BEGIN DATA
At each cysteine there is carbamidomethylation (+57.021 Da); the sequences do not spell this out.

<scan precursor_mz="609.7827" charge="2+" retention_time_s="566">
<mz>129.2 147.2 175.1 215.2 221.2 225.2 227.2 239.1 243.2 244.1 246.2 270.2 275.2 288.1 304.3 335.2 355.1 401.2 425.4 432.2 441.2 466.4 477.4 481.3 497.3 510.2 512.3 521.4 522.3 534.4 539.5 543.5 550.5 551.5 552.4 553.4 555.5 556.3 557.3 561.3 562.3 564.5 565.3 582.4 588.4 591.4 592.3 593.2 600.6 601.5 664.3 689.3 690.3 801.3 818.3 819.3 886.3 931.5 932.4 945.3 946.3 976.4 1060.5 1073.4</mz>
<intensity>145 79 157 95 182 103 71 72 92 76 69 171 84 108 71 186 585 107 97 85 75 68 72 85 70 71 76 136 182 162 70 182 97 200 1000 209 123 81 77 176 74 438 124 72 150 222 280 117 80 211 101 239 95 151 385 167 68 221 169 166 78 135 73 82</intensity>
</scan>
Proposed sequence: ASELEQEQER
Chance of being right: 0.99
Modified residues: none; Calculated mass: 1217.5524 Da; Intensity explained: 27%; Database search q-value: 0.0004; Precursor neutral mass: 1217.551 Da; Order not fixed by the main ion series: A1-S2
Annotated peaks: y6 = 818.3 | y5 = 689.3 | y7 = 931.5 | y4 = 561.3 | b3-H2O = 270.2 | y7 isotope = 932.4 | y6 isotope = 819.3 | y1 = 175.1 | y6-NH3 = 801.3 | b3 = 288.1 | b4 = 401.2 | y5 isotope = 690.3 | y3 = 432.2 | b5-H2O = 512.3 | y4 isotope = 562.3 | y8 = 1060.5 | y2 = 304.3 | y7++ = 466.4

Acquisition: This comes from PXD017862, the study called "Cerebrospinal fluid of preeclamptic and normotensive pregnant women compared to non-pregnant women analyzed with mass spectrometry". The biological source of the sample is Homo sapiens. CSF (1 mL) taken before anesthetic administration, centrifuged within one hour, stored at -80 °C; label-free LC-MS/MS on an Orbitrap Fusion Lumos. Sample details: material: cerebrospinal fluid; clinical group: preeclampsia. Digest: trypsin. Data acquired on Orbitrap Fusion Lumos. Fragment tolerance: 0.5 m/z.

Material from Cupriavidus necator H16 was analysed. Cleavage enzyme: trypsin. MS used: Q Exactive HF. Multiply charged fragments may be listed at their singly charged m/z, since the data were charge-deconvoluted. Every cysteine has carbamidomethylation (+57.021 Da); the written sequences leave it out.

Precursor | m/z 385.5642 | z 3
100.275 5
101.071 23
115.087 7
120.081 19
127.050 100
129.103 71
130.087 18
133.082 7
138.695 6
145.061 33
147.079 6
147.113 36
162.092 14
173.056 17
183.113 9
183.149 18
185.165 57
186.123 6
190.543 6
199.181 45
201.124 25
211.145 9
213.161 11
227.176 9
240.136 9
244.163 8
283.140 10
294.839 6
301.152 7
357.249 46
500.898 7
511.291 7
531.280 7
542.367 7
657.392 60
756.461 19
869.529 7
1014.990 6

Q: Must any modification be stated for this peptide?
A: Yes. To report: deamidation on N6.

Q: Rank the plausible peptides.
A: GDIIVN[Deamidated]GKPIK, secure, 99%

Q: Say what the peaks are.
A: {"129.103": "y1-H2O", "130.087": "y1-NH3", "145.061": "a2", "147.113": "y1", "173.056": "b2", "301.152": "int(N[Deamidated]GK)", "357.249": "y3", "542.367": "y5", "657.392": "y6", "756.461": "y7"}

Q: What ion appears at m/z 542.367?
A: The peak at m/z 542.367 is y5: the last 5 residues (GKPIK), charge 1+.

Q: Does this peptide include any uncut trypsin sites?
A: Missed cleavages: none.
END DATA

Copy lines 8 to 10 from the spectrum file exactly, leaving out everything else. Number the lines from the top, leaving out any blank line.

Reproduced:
Modified residues: none; Calculated mass: 1217.5524 Da; Intensity explained: 27%; Database search q-value: 0.0004; Precursor neutral mass: 1217.551 Da; Order not fixed by the main ion series: A1-S2
Annotated peaks: y6 = 818.3 | y5 = 689.3 | y7 = 931.5 | y4 = 561.3 | b3-H2O = 270.2 | y7 isotope = 932.4 | y6 isotope = 819.3 | y1 = 175.1 | y6-NH3 = 801.3 | b3 = 288.1 | b4 = 401.2 | y5 isotope = 690.3 | y3 = 432.2 | b5-H2O = 512.3 | y4 isotope = 562.3 | y8 = 1060.5 | y2 = 304.3 | y7++ = 466.4

Acquisition: This comes from PXD017862, the study called "Cerebrospinal fluid of preeclamptic and normotensive pregnant women compared to non-pregnant women analyzed with mass spectrometry". The biological source of the sample is Homo sapiens. CSF (1 mL) taken before anesthetic administration, centrifuged within one hour, stored at -80 °C; label-free LC-MS/MS on an Orbitrap Fusion Lumos. Sample details: material: cerebrospinal fluid; clinical group: preeclampsia. Digest: trypsin. Data acquired on Orbitrap Fusion Lumos. Fragment tolerance: 0.5 m/z.